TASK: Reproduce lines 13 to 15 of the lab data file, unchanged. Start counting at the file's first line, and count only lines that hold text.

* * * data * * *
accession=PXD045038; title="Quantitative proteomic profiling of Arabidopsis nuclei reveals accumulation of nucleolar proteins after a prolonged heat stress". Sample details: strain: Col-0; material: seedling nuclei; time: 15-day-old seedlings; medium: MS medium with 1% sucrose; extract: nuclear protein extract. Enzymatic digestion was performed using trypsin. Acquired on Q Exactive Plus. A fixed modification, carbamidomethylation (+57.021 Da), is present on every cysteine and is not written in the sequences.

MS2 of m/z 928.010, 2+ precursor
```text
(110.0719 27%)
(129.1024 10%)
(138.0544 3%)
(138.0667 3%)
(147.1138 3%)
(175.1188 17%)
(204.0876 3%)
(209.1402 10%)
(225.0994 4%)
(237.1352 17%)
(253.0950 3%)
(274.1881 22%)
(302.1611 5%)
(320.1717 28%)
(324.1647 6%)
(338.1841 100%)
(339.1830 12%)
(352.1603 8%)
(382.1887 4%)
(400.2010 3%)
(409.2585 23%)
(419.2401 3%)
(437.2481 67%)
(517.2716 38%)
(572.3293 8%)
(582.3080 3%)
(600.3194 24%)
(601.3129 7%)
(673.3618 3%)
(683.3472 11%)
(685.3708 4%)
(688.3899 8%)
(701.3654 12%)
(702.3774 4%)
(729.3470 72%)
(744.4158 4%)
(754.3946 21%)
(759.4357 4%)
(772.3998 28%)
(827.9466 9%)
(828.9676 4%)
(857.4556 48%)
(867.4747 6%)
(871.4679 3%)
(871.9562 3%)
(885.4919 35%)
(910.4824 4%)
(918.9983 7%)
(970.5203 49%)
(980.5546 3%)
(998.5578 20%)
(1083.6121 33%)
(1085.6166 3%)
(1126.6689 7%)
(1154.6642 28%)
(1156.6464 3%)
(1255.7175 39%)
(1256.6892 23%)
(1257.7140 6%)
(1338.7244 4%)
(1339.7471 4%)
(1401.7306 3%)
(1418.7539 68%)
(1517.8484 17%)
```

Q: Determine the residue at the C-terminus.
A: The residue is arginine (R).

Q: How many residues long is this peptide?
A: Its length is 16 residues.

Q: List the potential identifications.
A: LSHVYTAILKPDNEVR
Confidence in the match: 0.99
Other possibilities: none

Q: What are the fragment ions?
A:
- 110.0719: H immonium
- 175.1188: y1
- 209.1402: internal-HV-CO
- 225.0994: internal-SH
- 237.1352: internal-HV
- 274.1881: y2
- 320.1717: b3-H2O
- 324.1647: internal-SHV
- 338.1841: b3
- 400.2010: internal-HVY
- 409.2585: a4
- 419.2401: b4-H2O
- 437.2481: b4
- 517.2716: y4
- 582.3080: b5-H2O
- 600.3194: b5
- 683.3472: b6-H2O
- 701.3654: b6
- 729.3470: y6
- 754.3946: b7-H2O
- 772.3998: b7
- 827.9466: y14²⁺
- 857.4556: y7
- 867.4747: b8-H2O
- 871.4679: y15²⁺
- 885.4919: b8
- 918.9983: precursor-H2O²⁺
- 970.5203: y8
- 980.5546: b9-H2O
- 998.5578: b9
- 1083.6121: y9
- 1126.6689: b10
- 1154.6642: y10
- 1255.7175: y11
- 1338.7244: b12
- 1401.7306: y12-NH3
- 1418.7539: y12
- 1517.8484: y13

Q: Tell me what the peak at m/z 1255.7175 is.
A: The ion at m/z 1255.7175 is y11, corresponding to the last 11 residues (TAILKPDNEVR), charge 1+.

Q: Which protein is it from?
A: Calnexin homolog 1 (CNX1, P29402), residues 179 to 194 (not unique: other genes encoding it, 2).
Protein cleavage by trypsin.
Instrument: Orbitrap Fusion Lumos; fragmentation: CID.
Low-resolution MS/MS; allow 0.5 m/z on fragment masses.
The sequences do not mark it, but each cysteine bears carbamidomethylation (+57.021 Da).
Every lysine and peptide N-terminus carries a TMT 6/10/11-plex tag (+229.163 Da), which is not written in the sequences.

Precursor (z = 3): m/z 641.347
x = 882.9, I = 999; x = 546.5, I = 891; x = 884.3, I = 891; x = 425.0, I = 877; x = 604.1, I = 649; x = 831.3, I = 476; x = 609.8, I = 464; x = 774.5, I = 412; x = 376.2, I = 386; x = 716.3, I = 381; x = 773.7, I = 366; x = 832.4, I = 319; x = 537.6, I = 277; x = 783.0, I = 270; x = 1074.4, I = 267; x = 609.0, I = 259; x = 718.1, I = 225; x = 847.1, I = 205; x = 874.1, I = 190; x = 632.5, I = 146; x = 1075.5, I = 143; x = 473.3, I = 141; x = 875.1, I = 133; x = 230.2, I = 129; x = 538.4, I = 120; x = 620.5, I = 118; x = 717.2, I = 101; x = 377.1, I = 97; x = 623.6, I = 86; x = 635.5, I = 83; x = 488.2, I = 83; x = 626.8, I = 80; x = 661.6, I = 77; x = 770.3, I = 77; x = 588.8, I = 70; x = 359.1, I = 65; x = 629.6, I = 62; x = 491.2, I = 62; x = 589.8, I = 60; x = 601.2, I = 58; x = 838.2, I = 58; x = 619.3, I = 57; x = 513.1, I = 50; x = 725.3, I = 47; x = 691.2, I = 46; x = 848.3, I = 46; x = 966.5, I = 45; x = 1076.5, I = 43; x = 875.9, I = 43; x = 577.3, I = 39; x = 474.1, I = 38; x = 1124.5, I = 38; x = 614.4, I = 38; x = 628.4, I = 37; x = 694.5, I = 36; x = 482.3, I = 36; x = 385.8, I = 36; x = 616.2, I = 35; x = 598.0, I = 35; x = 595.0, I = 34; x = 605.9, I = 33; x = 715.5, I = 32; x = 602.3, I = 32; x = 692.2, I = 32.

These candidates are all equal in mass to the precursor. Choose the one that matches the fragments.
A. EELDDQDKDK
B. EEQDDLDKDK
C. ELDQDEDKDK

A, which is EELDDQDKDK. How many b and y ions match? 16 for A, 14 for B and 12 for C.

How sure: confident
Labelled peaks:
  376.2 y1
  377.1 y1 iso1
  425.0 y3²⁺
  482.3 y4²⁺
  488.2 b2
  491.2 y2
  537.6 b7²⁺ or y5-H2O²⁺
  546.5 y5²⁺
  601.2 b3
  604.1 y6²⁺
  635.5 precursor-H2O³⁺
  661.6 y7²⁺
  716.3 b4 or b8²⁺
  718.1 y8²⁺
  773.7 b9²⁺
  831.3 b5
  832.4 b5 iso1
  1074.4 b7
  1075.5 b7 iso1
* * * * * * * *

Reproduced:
(237.1352 17%)
(253.0950 3%)
(274.1881 22%)